This year I am honored with taking control of the Tampa Bay Rays off season in the SB Nation Off Season Simulation after playing an advisory role last season — You can check out last year’s results here, You can follow along in the official thread of transactions at Royal Review for this year’s activity.
The simulation began last night at 5:00 PM, and got off to a quick start with many discussions taking place. Some very ambitious and some much less so.
By 7:00 PM I had to submit the decisions on team options. The Rays had team options on Charlie Morton and Mike Zunino. I chose to follow what the real life Rays did and decline both options.
There are plenty of equivalent options to Zunino available on the market so trying to aim higher and settling for a reunion seems like the best route.
However with the Morton decision I knew this was a decision I would very likely regret at the end of the sim. I’m unsure how his decision process would differ from real life, but I expected he’d take the most money — wherever that is — even if in the real world proximity to Bradenton is important to him.
I was planning to place a bid on Morton regardless but expected that he would get a much larger deal because that’s what always happens. Everybody is suppose to stay within reasonable budgets for the team they control, but that isn’t how things usually end up as teams end up with inflated payrolls in a simulation where the short term is everyone’s priority. The payrolls definitely won’t reflect the economic reality of 2020 or the uncertainty surrounding 2021 at present.
I placed a strong offer for Morton with deferred money to reflect a real life scenario but he was one of the first free agents off the board signing with the New York Yankees for 2/$40MM. This is worst case scenario for the fake Rays as they lost a player they could really use to the strongest division rival.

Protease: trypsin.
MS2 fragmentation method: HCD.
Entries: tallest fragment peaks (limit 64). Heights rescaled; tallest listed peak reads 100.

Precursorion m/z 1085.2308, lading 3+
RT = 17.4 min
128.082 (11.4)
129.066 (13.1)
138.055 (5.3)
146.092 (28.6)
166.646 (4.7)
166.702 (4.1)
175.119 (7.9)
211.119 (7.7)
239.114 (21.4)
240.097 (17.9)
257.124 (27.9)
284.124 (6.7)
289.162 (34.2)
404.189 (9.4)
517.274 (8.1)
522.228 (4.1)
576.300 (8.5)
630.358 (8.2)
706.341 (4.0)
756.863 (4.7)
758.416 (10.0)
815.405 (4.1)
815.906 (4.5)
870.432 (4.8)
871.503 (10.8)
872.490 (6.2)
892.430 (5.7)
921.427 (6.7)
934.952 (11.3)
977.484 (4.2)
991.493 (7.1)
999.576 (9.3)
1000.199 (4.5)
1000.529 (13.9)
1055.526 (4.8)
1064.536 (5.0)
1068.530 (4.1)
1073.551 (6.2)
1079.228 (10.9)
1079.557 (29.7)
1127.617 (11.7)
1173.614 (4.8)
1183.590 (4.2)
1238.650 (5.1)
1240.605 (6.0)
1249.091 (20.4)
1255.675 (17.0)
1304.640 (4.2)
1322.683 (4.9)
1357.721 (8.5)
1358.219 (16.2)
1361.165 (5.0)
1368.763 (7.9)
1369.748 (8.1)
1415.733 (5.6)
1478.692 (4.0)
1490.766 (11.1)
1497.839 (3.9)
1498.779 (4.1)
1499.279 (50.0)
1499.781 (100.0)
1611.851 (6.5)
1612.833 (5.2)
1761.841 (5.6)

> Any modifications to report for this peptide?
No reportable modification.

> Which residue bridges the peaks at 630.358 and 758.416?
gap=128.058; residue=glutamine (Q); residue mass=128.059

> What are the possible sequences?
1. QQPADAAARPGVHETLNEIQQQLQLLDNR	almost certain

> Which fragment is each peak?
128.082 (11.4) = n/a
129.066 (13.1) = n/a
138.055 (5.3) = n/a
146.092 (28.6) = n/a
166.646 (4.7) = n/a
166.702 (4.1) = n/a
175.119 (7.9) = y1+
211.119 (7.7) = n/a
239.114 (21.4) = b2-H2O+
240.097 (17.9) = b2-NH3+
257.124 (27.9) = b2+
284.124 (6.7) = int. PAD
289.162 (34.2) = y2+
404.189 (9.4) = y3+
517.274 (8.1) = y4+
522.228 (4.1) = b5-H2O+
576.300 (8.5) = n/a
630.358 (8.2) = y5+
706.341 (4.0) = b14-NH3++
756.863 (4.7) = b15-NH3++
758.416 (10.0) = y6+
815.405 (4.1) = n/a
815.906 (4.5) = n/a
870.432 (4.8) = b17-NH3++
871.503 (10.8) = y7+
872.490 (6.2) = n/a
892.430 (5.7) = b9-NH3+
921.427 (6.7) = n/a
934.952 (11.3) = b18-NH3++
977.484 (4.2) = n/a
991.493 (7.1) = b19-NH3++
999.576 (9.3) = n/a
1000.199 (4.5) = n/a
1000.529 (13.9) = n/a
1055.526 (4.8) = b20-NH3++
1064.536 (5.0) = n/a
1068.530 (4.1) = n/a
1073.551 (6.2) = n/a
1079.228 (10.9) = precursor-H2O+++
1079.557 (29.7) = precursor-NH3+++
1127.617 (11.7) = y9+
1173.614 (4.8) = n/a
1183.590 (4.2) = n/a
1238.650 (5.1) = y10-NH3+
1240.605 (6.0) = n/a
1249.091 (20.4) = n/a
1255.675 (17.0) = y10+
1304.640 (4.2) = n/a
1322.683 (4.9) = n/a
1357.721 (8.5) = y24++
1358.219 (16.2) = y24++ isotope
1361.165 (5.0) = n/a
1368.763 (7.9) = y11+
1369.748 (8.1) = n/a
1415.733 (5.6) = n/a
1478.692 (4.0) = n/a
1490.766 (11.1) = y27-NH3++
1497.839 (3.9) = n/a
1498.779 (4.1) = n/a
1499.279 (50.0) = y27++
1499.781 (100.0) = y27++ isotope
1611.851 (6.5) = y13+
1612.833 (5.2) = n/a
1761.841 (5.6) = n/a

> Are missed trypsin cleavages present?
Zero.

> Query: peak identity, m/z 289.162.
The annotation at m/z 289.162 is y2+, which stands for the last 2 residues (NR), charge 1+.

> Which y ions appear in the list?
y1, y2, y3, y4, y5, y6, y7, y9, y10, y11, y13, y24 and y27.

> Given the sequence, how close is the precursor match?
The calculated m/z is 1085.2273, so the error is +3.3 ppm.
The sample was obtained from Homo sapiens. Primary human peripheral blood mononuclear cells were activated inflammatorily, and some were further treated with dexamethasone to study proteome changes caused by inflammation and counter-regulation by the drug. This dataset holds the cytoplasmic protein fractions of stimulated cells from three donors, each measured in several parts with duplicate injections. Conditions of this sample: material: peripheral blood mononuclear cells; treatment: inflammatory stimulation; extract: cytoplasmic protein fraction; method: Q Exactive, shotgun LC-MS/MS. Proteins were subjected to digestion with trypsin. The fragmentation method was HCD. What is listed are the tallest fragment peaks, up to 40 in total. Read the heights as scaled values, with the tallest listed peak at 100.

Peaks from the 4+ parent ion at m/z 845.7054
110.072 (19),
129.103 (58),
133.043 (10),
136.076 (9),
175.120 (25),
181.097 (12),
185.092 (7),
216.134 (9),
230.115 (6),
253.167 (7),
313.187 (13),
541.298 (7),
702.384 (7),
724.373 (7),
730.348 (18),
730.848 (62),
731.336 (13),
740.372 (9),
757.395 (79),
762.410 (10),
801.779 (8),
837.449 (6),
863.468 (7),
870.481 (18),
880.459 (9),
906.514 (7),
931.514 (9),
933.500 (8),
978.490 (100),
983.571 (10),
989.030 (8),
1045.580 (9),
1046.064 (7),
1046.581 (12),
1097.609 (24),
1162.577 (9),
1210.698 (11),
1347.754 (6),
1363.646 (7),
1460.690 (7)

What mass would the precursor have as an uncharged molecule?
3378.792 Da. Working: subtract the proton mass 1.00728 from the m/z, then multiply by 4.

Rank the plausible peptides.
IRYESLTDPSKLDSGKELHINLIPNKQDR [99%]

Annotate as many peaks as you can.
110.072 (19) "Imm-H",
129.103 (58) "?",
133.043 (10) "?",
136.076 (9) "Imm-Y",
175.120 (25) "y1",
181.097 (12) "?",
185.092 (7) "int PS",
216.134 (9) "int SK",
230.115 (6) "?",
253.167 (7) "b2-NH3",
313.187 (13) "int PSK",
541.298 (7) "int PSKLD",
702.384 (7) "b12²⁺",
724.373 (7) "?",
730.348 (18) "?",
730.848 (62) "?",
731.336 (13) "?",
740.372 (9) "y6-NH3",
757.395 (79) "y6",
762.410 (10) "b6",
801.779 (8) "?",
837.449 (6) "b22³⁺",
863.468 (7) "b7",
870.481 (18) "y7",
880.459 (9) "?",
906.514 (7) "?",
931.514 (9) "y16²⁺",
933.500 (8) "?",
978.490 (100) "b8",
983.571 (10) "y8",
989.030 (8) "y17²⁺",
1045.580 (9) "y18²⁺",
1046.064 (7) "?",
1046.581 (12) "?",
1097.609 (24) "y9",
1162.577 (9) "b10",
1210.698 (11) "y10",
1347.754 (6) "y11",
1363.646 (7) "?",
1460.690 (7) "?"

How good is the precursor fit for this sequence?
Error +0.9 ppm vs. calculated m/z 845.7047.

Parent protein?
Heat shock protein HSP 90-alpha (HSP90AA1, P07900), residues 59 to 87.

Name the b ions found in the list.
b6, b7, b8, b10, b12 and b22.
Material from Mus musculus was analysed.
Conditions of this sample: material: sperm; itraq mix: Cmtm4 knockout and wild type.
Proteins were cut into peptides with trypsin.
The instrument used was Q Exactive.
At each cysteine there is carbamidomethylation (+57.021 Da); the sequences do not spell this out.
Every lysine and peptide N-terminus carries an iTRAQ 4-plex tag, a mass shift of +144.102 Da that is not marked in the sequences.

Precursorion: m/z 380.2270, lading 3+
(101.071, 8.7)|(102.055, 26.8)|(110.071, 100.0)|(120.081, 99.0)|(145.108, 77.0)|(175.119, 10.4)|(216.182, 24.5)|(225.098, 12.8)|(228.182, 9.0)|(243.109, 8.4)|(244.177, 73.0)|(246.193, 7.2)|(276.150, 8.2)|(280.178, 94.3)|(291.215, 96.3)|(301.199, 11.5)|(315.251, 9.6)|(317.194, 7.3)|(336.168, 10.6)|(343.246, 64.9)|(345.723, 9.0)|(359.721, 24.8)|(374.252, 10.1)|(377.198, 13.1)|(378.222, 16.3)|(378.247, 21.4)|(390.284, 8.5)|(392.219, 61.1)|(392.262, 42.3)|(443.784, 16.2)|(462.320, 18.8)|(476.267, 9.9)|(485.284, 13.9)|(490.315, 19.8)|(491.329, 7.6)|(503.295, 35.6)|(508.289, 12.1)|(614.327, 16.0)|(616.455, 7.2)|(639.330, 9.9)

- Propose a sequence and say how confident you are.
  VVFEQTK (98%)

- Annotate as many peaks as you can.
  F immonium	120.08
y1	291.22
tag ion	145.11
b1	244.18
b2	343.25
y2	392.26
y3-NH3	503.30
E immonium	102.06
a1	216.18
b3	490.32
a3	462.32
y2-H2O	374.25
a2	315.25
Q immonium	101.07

Trade #1 - Catcher
My biggest focus was on the vacancy at catcher caused by the declining of Zunino’s team option. I still have Michael Perez on the roster as an emergency that the real Rays chose not to employ, but in the end will likely DFA him once I acquire a better tandem.
The state of catchers outside of JT Realmuto is pretty weak. They all have their flaws and I was flooded with a ton of mediocre to poor offers by teams looking to unload unwanted catchers. The lone exception came from the Minnesota Twins who wanted to give Ryan Jeffers a full time role in 2021 making 2019 breakout catcher Mitch Garver available.
Garver hit an unreal .273/.365/.630 and put up a 155 wRC+ over 359 in 2019. He mashed 31 homers. The 29.0% HR/FB rate was expected to fall and thus the .357 ISO, but he had a miserable 2020 at the plate. Hitting only .167/.247/.264 and putting up a 41 wRC+.
I’m taking a shot that he can at least match his 2018 line of .268/.335/.414 line and 103 wRC+. That’s still a great line for a catcher.
Defensively his numbers are all over the place. In 2018 he put up a -17 DRS lead by -9.2 framing runs. However in 2019 and 2020 that improved to +4 DRS and -0.1 framing runs. So he looks like an improving catcher defensively
In the end I made a big bet and acquired my number one catcher trading LHP Josh Fleming, RHP Joe Ryan, and 2B Esteban Quiroz for C Mitch Garver.
Garver has three years of arbitration remaining and is expected $1.8-$1.9MM his first time through arbitration this winter. That gives the Rays a controllable catcher at a price that comes within any budget they have.
Trading two depth starters and losing Morton makes me slightly worried about pitching depth, but I do plan to acquire a Morton replacement during this project.